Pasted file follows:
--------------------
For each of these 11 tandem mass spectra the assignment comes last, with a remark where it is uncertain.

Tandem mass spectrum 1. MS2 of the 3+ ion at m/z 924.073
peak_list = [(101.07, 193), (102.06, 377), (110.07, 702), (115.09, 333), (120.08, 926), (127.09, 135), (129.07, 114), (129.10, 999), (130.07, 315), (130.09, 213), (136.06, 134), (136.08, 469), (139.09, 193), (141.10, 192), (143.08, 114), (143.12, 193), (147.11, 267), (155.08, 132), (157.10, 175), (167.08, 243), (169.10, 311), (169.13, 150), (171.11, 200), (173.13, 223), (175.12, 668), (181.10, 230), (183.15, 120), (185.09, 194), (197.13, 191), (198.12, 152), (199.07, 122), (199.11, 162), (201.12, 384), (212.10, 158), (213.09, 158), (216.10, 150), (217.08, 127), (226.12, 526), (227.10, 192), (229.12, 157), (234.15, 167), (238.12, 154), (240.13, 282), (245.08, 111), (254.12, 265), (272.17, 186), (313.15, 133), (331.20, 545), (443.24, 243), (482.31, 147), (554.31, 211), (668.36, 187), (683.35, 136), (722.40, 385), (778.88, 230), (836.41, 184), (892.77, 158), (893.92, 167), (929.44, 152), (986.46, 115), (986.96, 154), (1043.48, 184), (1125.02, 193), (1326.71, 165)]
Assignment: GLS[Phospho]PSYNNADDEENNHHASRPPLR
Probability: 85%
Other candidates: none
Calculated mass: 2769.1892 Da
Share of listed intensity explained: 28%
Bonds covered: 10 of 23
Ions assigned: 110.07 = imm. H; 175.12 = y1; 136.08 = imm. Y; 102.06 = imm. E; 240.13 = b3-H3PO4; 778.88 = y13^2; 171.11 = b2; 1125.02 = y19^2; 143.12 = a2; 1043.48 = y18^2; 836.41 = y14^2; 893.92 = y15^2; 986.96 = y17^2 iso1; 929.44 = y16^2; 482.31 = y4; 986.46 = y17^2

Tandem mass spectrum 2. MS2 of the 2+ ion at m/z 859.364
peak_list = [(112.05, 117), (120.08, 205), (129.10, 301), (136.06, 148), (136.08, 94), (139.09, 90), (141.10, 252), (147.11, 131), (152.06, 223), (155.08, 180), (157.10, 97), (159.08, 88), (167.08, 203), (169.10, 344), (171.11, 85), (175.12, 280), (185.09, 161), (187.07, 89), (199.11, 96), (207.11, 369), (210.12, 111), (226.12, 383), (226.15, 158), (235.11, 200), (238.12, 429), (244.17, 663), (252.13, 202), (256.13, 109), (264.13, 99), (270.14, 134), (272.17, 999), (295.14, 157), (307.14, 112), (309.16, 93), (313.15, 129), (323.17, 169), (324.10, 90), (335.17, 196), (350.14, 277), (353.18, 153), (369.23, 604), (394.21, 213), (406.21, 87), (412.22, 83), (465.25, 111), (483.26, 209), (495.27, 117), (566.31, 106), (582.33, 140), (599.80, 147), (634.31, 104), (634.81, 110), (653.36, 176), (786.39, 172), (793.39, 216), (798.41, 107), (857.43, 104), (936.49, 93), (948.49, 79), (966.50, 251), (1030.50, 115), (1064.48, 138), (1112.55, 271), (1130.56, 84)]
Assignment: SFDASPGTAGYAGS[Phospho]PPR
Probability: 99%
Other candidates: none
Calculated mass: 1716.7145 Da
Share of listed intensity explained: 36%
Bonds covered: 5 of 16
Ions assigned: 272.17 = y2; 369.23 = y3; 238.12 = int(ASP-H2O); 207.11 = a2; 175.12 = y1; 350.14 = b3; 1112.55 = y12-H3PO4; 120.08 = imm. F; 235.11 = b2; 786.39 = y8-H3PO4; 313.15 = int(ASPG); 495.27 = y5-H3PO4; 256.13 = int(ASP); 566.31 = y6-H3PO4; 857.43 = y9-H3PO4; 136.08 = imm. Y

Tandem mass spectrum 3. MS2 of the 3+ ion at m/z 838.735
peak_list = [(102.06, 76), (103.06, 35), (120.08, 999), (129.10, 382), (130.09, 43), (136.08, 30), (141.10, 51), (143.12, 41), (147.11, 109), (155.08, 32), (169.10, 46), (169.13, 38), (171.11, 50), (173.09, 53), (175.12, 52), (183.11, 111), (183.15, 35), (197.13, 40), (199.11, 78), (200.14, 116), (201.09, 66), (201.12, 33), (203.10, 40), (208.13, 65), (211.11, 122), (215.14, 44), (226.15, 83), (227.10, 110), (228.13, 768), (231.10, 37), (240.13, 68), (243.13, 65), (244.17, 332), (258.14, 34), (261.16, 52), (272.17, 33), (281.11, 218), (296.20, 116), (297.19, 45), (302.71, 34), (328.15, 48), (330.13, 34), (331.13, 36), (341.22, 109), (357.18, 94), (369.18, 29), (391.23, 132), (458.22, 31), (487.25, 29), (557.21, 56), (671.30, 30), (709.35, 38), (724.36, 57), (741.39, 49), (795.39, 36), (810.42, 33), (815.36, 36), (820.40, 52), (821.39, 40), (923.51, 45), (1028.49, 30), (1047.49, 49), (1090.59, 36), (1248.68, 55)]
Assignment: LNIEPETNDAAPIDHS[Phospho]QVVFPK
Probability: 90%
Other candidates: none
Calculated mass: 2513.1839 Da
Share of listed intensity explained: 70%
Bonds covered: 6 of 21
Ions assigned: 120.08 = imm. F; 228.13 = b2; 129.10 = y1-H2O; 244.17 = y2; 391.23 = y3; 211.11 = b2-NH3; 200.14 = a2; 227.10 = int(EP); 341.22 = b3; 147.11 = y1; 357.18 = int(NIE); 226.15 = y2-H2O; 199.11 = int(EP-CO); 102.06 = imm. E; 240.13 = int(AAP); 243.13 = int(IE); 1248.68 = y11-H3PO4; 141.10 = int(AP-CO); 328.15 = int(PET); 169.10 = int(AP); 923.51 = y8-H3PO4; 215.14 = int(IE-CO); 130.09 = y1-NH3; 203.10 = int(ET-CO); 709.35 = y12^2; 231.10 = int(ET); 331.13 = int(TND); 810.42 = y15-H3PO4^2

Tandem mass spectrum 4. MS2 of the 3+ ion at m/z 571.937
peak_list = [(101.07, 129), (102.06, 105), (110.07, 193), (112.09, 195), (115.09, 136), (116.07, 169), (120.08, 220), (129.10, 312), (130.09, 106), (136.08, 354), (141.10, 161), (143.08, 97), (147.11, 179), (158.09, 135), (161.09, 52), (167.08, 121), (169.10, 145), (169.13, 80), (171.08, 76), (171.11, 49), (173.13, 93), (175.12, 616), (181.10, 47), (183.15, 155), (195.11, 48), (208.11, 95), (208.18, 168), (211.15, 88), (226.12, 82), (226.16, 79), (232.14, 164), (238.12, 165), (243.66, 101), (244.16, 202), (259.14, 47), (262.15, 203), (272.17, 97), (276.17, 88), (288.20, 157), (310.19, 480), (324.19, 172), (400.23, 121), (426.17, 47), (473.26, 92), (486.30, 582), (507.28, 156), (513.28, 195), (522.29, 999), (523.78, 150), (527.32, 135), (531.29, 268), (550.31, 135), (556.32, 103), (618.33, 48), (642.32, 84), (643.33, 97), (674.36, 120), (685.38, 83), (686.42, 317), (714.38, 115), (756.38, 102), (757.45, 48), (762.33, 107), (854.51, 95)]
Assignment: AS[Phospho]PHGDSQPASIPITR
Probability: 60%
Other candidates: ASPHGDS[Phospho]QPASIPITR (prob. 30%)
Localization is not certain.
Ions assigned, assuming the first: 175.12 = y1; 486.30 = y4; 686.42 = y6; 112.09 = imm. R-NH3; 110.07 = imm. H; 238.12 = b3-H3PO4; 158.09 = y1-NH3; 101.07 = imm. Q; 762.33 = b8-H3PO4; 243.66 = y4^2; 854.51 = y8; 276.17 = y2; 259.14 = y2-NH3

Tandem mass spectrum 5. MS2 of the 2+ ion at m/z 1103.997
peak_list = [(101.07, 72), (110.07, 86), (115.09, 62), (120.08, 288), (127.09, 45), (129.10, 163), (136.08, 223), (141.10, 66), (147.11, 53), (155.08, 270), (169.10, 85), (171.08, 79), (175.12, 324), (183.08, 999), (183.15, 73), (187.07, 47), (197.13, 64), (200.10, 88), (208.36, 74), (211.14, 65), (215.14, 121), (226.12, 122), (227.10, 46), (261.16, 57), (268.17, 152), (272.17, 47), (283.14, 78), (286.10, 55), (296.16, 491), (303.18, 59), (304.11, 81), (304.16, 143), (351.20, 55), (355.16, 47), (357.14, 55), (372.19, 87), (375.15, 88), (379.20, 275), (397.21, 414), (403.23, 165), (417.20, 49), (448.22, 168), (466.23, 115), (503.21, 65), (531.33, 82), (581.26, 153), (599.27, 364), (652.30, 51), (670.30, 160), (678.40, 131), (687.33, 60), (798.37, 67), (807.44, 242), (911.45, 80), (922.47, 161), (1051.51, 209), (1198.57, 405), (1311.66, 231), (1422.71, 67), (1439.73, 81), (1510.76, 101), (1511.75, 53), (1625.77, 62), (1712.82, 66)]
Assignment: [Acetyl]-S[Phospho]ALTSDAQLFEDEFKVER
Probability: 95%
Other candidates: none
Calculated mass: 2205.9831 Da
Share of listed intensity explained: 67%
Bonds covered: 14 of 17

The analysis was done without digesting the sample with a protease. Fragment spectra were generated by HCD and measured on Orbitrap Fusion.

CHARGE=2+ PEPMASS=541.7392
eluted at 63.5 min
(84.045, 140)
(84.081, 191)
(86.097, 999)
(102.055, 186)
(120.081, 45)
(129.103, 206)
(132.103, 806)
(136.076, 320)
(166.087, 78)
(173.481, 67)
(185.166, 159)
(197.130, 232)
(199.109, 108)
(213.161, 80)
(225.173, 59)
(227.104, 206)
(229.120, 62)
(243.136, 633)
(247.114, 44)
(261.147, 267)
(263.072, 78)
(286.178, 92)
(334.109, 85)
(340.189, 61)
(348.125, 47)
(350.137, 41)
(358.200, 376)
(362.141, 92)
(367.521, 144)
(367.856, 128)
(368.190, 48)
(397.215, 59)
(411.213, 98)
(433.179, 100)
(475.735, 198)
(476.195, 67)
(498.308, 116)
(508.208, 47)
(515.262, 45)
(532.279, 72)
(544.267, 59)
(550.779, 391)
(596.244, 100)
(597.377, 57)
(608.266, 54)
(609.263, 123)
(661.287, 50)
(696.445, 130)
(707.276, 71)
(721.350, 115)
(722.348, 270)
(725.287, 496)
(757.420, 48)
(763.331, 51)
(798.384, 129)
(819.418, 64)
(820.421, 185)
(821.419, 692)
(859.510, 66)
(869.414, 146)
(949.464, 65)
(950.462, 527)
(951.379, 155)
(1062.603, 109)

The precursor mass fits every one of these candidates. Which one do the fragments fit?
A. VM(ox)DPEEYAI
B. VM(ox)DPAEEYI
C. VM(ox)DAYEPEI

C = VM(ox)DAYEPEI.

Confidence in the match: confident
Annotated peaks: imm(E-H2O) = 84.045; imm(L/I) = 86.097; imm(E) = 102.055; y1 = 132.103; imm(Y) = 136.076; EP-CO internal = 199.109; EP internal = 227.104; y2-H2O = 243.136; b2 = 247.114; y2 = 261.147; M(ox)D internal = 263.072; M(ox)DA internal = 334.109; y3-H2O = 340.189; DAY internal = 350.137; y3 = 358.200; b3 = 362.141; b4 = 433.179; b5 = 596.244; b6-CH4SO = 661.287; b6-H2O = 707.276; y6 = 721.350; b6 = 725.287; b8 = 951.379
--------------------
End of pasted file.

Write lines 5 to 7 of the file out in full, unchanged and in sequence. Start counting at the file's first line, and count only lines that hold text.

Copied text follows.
Probability: 85%
Other candidates: none
Calculated mass: 2769.1892 Da